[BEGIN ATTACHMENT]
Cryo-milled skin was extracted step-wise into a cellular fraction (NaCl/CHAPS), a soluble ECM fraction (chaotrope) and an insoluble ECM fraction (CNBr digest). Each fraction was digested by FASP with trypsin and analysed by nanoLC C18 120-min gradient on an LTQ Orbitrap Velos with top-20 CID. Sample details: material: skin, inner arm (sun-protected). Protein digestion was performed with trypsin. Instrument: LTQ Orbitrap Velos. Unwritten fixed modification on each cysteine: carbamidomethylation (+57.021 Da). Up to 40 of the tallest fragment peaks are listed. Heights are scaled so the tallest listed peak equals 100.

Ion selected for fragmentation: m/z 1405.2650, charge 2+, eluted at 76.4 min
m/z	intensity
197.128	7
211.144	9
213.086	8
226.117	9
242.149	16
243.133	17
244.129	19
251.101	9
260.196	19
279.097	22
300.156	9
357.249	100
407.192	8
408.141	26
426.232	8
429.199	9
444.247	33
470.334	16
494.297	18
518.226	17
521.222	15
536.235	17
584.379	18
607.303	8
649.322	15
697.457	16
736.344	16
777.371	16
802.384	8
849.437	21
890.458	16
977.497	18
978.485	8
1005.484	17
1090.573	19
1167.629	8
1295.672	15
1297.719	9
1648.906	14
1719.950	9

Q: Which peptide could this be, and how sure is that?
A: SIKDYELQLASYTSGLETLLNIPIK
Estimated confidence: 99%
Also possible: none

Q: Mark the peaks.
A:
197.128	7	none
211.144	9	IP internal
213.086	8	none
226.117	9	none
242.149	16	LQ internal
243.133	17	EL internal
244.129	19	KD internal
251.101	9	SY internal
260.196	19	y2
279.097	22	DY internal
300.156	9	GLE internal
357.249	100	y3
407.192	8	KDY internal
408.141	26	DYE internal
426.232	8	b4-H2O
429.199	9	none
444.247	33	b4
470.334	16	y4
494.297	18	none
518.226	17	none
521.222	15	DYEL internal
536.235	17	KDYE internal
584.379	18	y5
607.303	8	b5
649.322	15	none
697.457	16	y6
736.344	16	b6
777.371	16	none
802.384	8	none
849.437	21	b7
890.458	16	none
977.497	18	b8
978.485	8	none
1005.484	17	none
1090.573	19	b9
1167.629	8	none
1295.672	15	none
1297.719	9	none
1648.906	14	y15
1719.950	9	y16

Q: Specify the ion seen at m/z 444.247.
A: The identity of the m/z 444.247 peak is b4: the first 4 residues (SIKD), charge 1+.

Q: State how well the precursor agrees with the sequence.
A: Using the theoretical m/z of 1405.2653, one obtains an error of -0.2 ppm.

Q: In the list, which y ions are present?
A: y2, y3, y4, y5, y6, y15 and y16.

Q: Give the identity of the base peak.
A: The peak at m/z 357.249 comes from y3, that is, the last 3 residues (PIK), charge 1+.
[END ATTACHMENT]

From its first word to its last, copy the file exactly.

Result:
Cryo-milled skin was extracted step-wise into a cellular fraction (NaCl/CHAPS), a soluble ECM fraction (chaotrope) and an insoluble ECM fraction (CNBr digest). Each fraction was digested by FASP with trypsin and analysed by nanoLC C18 120-min gradient on an LTQ Orbitrap Velos with top-20 CID. Sample details: material: skin, inner arm (sun-protected). Protein digestion was performed with trypsin. Instrument: LTQ Orbitrap Velos. Unwritten fixed modification on each cysteine: carbamidomethylation (+57.021 Da). Up to 40 of the tallest fragment peaks are listed. Heights are scaled so the tallest listed peak equals 100.

Ion selected for fragmentation: m/z 1405.2650, charge 2+, eluted at 76.4 min
m/z	intensity
197.128	7
211.144	9
213.086	8
226.117	9
242.149	16
243.133	17
244.129	19
251.101	9
260.196	19
279.097	22
300.156	9
357.249	100
407.192	8
408.141	26
426.232	8
429.199	9
444.247	33
470.334	16
494.297	18
518.226	17
521.222	15
536.235	17
584.379	18
607.303	8
649.322	15
697.457	16
736.344	16
777.371	16
802.384	8
849.437	21
890.458	16
977.497	18
978.485	8
1005.484	17
1090.573	19
1167.629	8
1295.672	15
1297.719	9
1648.906	14
1719.950	9

Q: Which peptide could this be, and how sure is that?
A: SIKDYELQLASYTSGLETLLNIPIK
Estimated confidence: 99%
Also possible: none

Q: Mark the peaks.
A:
197.128	7	none
211.144	9	IP internal
213.086	8	none
226.117	9	none
242.149	16	LQ internal
243.133	17	EL internal
244.129	19	KD internal
251.101	9	SY internal
260.196	19	y2
279.097	22	DY internal
300.156	9	GLE internal
357.249	100	y3
407.192	8	KDY internal
408.141	26	DYE internal
426.232	8	b4-H2O
429.199	9	none
444.247	33	b4
470.334	16	y4
494.297	18	none
518.226	17	none
521.222	15	DYEL internal
536.235	17	KDYE internal
584.379	18	y5
607.303	8	b5
649.322	15	none
697.457	16	y6
736.344	16	b6
777.371	16	none
802.384	8	none
849.437	21	b7
890.458	16	none
977.497	18	b8
978.485	8	none
1005.484	17	none
1090.573	19	b9
1167.629	8	none
1295.672	15	none
1297.719	9	none
1648.906	14	y15
1719.950	9	y16

Q: Specify the ion seen at m/z 444.247.
A: The identity of the m/z 444.247 peak is b4: the first 4 residues (SIKD), charge 1+.

Q: State how well the precursor agrees with the sequence.
A: Using the theoretical m/z of 1405.2653, one obtains an error of -0.2 ppm.

Q: In the list, which y ions are present?
A: y2, y3, y4, y5, y6, y15 and y16.

Q: Give the identity of the base peak.
A: The peak at m/z 357.249 comes from y3, that is, the last 3 residues (PIK), charge 1+.